All of these foods contain antioxidants -- nutrients that help counter the wear and tear of time, aging, and environment on your brain. You can’t overdose on antioxidants – so the more you can pack into your day, the better. And here’s another good reason to make these changes – your family. Although a healthier diet can help you at any age, those who have been eating these foods since childhood or young adulthood see the largest brain health benefits. Eating antioxidant-packed meals and snacks sets a healthy example for the younger people in your life.
If you’re looking for a complete diet plan to follow, “the best evidence so far is for the Mediterranean diet,” says Kang, adding that some research suggests a Mediterranean diet “makes you cognitively younger by one to two years.” The diet is based on the traditional eating patterns of people living around the Mediterranean, includes plenty of vegetables, whole grains, and fruit as well as some fish, nuts, extra virgin olive oil, and wine. To reap maximum benefits from this way of eating, opt for whole foods instead of processed foods, cut out fatty fare, and cut way back on processed or red meat.
Depending on your living situation, you may find that you either need to try new recipes and learn to cook some of these plant-based meals yourself – or that you and your family members should talk to a food service about creating healthier options, such as including more leafy greens, cruciferous vegetables, and berries. Kang cites simply using olive oil instead of butter or other fats as one example of an easy and brain-healthy switch to make.
If you need another reason to ask for olive oil, research published in the September 2014 issue of the journal Neurobiology of Aging shows that a diet high in saturated fat or trans fats is linked to a higher risk of cognitive impairment and dementia. Saturated fat is found in animal sources, such as butter, cheese, dairy, lard, and meat. Oils found in fatty fish, nuts, avocados, and other plants are healthier for your brain, argue researchers.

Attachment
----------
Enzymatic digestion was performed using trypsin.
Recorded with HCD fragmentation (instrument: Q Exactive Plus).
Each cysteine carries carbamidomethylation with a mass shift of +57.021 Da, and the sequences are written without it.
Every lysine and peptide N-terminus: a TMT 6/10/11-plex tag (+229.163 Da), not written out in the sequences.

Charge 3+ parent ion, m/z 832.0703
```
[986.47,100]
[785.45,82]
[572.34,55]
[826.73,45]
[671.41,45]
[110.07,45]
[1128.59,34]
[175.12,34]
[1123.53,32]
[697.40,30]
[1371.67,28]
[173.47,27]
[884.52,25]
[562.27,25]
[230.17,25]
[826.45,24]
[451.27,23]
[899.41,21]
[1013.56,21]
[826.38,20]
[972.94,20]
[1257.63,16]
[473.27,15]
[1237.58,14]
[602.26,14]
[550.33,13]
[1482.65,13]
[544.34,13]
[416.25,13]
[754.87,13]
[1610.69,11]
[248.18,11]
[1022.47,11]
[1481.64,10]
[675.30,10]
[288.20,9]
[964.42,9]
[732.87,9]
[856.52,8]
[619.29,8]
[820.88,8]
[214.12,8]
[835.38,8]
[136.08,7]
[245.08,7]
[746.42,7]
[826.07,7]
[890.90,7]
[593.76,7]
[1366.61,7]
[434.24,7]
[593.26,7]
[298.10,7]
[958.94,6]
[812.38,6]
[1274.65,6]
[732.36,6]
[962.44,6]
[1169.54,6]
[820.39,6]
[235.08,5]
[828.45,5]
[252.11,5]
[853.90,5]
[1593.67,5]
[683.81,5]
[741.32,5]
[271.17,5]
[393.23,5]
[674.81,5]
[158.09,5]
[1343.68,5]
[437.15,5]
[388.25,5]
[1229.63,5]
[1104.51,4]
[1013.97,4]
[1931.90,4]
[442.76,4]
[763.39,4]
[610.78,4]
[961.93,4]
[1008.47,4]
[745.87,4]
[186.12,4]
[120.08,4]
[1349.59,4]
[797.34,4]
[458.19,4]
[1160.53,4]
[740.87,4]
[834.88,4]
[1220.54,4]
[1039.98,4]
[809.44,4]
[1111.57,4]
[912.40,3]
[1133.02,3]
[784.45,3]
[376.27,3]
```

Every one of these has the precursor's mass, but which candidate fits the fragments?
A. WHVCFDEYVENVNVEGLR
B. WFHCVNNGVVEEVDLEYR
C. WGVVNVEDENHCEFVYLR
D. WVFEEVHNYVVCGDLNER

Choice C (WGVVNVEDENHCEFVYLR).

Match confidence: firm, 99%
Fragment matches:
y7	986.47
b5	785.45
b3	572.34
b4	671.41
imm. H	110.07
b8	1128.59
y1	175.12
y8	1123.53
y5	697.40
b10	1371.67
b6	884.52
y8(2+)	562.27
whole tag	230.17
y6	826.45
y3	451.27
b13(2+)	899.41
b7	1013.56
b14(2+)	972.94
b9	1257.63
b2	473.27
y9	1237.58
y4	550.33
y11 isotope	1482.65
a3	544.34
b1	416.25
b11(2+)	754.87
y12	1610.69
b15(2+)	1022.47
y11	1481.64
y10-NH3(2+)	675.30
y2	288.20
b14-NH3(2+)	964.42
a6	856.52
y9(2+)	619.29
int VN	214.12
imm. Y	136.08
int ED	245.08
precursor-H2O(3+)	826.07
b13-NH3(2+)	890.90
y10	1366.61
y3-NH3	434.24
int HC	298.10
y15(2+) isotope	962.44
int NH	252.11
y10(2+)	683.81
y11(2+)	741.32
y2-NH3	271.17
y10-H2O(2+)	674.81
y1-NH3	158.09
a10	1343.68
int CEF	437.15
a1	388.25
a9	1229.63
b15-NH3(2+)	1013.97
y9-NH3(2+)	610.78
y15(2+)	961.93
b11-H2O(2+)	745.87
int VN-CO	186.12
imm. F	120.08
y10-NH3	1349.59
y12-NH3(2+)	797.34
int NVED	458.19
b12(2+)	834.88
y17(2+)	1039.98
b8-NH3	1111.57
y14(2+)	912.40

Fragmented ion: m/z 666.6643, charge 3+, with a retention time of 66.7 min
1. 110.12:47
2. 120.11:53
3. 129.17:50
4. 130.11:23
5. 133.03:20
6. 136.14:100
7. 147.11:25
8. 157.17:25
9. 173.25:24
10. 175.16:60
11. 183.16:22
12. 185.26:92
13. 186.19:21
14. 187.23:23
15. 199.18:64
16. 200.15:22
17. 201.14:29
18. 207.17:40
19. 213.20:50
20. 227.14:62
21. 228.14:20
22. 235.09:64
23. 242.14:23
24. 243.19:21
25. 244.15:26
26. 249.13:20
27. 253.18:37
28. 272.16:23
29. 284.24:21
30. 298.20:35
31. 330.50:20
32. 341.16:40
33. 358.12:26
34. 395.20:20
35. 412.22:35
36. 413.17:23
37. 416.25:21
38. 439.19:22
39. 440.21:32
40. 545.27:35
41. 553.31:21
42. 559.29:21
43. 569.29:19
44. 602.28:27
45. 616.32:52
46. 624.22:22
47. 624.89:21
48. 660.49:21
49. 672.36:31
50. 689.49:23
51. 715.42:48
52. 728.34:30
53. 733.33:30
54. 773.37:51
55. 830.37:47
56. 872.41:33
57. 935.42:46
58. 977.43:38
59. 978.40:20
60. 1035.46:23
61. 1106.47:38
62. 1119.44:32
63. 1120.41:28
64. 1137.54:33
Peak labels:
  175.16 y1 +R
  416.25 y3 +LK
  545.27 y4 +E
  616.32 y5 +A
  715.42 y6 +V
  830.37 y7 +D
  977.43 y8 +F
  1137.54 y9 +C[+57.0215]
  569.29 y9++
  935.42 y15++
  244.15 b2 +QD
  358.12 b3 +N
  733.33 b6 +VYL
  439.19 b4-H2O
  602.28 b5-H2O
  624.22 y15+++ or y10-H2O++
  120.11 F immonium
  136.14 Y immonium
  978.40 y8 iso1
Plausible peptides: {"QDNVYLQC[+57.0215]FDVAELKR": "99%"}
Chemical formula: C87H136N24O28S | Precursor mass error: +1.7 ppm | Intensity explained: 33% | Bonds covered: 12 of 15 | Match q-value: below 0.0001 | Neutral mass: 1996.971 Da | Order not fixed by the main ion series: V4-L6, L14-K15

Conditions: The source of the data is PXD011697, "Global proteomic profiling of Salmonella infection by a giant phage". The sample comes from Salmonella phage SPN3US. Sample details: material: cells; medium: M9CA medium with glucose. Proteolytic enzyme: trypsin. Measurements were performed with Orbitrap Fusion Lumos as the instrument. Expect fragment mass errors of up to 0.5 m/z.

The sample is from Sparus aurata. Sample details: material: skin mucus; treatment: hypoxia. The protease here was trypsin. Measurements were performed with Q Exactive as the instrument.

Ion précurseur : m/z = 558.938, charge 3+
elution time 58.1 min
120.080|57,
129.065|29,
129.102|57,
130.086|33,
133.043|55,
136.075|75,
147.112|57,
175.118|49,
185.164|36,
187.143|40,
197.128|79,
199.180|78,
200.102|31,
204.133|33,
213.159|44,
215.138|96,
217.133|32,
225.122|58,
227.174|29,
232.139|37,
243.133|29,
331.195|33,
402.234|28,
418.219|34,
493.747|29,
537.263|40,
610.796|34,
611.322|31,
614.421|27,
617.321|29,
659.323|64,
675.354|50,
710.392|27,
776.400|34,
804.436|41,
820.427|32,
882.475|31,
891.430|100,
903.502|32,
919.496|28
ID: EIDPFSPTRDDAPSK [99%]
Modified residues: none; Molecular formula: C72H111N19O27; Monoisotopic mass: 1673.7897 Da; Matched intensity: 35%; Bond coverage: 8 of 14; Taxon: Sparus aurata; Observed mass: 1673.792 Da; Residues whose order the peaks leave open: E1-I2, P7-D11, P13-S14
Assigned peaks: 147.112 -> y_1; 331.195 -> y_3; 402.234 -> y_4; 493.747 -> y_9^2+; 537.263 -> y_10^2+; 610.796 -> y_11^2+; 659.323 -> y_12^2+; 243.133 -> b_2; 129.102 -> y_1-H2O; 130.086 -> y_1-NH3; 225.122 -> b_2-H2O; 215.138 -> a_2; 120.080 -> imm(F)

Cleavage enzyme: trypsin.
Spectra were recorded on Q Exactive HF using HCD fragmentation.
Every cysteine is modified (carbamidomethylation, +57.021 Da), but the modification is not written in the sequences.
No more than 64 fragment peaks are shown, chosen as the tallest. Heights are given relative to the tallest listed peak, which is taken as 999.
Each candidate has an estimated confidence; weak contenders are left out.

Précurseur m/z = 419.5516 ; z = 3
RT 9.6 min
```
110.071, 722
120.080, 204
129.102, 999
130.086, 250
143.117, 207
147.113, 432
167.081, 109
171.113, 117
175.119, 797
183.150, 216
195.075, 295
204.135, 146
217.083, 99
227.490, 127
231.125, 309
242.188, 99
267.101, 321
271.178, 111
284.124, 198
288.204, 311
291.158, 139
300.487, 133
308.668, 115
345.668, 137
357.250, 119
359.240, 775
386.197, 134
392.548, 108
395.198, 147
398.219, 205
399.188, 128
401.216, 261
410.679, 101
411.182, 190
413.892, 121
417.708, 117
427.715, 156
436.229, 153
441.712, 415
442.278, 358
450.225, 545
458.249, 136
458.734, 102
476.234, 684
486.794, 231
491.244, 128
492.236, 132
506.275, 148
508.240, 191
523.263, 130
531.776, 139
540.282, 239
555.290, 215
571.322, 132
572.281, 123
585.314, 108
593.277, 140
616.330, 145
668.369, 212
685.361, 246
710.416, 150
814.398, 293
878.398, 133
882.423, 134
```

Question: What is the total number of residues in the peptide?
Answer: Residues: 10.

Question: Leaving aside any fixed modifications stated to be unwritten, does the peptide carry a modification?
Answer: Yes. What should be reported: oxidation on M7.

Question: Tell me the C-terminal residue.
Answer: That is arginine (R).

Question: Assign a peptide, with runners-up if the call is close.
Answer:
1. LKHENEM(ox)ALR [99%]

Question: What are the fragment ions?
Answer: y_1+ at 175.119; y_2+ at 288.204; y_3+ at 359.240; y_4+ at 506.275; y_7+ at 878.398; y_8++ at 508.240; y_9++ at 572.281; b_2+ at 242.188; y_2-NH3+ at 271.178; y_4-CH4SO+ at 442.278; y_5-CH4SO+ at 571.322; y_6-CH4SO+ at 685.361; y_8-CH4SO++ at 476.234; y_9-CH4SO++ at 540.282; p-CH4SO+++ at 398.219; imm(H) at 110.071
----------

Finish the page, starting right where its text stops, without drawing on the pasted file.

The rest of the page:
No matter your age, you can reap the benefit of tweaking your diet for brain health.
“We have reason to believe that even late-life diet changes can make an important difference. We saw that in heart health—older folks who adopt a low-fat plant-based diet, along with other healthful lifestyle changes, can reverse their heart disease, just as younger people can,” says researcher Neal Barnard, MD, founder and president of the Washington D.C.-based Physicians Committee for Responsible Medicine (PCRM) and author of Power Foods for the Brain. “We believe the same is true of the brain. Evidence has shown that exercise, for example, reverses brain shrinkage, even in people who already have memory problems, or mild cognitive impairment.”
Tips on how to encourage a food service company to offer more plant-based menu options, can be found in the toolkit developed by the PCRM, which includes ideas for letters you can write and menus you can ask ARAMARK and Sodexo, as well as other food service companies, to provide.
The PCRM’s seven dietary guidelines to help lower the risk of Alzheimer’s disease can be found here.